The Union’s strength lies in the people who are the real bosses. It isn’t the congressional leaders who seek to guide federal policy while ignoring the will of those they govern.

I don’t know what President Biden will declare about the strength of our nation at the State of the Union speech he will deliver in a few days. I just hope he tells us we are stronger than the forces that seek to divide us and tear at the fabric of our nation’s greatness.


POTUSes can’t always control inflation

Presidents never deserve all the credit they take for economic growth, nor do they deserve all the blame for when economic conditions head south. Thus, Joe Biden doesn’t deserve to be pilloried for the inflation that is ravaging our economy; for that matter, neither did Donald Trump deserve it when he was in office.

President Biden’s poll numbers continue to sag partly — or perhaps largely — because of inflationary pressure being felt in millions of American homes. Sure, there are other factors contributing to Biden’s falling poll numbers.

How can a president control some issues, such as the “supply chain” matter that has affected the economy in light of the coronavirus pandemic? I have no answer to that one, but it doesn’t seem to matter to Americans who today are blaming Joe Biden for all the fiscal ailments they are feeling.

I want to be clear: I have been highly critical of Donald Trump’s initial response to the pandemic, but my criticism of the former president had nothing to do with the economic pressure that mounted prior to the 2020 presidential election. Therefore, while presidents can take some credit for economic success and must accept some blame for economic failure, some matters are beyond even their control.

President Biden promises that inflation will relent by the end of this year. I hope he is right … although I do wonder if he has the power to make such a pledge.


You want inflation? Try this!

Once in a while I get reminded of how I remember life as a youngster and how the cost of doing routine business bears no resemblance to what I used know in the good ol’ days.

I went this morning to McDonald’s to buy some breakfast for my wife and me. I ordered an Egg McMuffin meal and a Sausage McMuffin meal. The cost of my order came to $15.98.

No big deal, right? Right!

Except that as I pulled away and drove back home, I recalled a transaction I made in 1968.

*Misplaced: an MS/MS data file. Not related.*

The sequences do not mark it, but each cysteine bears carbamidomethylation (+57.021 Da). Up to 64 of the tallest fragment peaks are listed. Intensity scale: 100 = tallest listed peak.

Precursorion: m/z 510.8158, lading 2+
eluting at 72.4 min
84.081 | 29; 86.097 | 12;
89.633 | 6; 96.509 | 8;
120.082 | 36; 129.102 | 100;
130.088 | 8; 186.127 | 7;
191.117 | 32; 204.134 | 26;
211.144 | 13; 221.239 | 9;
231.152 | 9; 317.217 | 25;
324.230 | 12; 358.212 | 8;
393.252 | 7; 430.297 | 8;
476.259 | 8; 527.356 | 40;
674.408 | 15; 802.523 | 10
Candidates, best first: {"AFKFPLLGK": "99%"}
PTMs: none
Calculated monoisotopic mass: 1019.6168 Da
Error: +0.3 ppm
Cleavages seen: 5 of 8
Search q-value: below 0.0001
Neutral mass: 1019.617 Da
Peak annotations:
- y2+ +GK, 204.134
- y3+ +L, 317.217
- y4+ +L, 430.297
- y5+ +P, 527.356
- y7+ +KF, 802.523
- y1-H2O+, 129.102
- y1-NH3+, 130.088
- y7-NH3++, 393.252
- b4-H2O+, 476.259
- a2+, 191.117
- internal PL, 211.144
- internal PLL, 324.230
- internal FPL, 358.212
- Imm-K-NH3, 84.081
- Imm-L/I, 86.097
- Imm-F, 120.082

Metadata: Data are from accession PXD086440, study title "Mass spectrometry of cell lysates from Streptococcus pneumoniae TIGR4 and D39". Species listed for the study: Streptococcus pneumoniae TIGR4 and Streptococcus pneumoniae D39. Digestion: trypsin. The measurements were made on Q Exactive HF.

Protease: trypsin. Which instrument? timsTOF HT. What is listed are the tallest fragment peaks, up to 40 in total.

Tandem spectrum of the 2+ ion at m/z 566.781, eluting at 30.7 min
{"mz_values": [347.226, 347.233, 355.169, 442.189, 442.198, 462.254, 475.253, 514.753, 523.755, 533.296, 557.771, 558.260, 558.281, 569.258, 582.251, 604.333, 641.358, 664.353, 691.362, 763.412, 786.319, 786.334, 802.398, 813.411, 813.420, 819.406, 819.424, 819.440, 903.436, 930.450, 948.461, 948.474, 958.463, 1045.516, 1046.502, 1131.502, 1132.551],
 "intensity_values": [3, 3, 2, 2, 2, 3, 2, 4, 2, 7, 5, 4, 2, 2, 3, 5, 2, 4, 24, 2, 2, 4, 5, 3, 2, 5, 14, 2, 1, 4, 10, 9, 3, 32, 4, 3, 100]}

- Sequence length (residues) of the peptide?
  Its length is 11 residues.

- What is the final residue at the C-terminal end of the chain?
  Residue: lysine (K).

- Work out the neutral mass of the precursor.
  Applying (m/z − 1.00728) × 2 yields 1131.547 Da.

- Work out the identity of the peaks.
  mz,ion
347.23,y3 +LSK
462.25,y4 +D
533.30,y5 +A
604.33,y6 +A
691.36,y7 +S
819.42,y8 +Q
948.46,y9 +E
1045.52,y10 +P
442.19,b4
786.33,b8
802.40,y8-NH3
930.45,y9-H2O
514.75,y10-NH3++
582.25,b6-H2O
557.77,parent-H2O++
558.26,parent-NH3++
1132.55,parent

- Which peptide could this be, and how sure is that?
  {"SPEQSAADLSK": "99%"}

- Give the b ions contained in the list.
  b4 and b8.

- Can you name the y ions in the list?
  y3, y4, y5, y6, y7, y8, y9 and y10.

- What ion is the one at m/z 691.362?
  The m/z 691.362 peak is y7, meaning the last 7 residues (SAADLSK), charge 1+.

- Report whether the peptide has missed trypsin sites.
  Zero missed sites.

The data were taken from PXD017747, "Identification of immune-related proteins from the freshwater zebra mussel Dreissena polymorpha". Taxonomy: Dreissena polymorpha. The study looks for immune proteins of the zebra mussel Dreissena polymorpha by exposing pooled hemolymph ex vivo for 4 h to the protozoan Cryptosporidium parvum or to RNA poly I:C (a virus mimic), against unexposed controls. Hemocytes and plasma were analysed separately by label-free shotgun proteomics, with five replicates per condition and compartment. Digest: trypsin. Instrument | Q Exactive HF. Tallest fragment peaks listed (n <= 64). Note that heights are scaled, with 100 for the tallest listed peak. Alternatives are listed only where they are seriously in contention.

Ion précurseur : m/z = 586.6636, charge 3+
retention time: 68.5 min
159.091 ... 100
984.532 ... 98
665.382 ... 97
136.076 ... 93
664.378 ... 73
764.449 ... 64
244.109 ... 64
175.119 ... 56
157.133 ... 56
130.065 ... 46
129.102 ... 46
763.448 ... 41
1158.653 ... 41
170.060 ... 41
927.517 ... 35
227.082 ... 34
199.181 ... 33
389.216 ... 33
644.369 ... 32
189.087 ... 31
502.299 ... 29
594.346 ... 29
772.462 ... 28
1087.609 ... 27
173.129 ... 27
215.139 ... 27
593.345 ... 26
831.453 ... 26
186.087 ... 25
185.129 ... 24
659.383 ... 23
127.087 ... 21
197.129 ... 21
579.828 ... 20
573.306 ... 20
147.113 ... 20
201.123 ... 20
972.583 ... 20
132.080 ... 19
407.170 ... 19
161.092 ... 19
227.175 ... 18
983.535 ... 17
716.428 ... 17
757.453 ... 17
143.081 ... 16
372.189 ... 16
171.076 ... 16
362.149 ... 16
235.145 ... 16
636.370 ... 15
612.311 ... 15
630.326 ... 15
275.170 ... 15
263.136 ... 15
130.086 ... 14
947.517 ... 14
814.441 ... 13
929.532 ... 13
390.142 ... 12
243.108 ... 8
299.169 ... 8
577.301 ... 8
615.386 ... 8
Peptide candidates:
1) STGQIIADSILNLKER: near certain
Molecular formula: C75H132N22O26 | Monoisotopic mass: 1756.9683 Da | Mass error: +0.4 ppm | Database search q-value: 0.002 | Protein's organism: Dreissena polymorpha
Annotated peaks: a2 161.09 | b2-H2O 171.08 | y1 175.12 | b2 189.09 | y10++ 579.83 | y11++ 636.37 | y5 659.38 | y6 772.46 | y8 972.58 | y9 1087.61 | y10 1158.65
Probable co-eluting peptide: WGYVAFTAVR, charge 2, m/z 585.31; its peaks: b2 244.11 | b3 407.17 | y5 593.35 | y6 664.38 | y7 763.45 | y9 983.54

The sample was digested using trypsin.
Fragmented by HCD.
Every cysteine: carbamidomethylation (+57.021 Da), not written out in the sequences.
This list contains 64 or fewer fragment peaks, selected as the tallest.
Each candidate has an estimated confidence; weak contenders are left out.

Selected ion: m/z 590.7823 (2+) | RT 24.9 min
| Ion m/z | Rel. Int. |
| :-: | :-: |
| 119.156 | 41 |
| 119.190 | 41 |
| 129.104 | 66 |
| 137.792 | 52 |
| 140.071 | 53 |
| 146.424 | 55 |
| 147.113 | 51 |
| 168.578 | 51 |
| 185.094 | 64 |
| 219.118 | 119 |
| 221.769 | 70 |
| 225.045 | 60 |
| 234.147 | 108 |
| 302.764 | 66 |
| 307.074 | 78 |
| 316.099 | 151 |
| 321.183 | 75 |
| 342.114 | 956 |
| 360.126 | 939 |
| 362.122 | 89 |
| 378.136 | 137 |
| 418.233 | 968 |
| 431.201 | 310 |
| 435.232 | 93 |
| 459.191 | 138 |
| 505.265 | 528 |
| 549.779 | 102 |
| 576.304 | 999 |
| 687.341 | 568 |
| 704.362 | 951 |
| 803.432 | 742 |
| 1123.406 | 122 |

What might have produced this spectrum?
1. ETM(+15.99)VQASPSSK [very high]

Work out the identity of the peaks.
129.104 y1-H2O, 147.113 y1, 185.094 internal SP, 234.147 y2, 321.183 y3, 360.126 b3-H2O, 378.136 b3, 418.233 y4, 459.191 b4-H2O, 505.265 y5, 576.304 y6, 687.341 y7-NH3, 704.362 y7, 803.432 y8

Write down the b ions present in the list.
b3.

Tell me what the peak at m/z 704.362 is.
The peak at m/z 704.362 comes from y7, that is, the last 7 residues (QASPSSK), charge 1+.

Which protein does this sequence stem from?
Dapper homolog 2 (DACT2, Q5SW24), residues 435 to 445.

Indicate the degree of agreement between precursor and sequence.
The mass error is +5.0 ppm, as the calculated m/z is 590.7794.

I was working at a McDonald’s in Portland, Ore. It was in late May of ’68. I was at the counter taking orders and a couple of young people with “Robert Kennedy for President” buttons on their shirts walked up to me and ordered 100 hamburgers.

Yep. One hundred hamburgers!

We served them the burgers and they paid $18 for all of ’em.

That order today would cost $109 … plus tax!

Just sayin’, man.




Brickbats go with the bouquets

The Financial Times believes President Biden must understand he needs to take responsibility for the inflation that has plaguing the nation.

The London-based publication wrote this: Biden has promised to “build back better” after the coronavirus pandemic. His big spending has already helped to deliver a historic recovery, with US national income back at a level above its pre-pandemic peak. The challenge will now become harder: to demonstrate he can deliver higher living standards without jeopardising his pledge to tackle climate change.

The Financial Times notes as well that President Carter will be marked indelibly by the inflation that consumed his single term in office. Yes, there was that and the Iranian hostage crisis of 1979-81. The Times is correct, though, to project that Biden faces potential defeat in 2024 if he doesn’t sidle up to the issue now before it gets totally out of control.

I am not sure how much of the inflation issue is a direct result of presidential policies. He did inherit that pandemic and the “supply chain” crisis that has developed while the nation seeks to subvert the coronavirus.

It’s happening on President Biden’s watch. He cannot forestall a solution simply by blaming his predecessor.

Let’s get busy, Mr. President.


Shut up, Rep./Dr. Jackson

(AP Photo/Alex Brandon)

By John Kanelis / johnkanelis_92@hotmail.com

Ronny Jackson is making me very angry.

By all rights I shouldn’t really give a crap what this former physician and current congressman representing the Texas Panhandle thinks … except that I do. I used to live in the district this bozo now represents.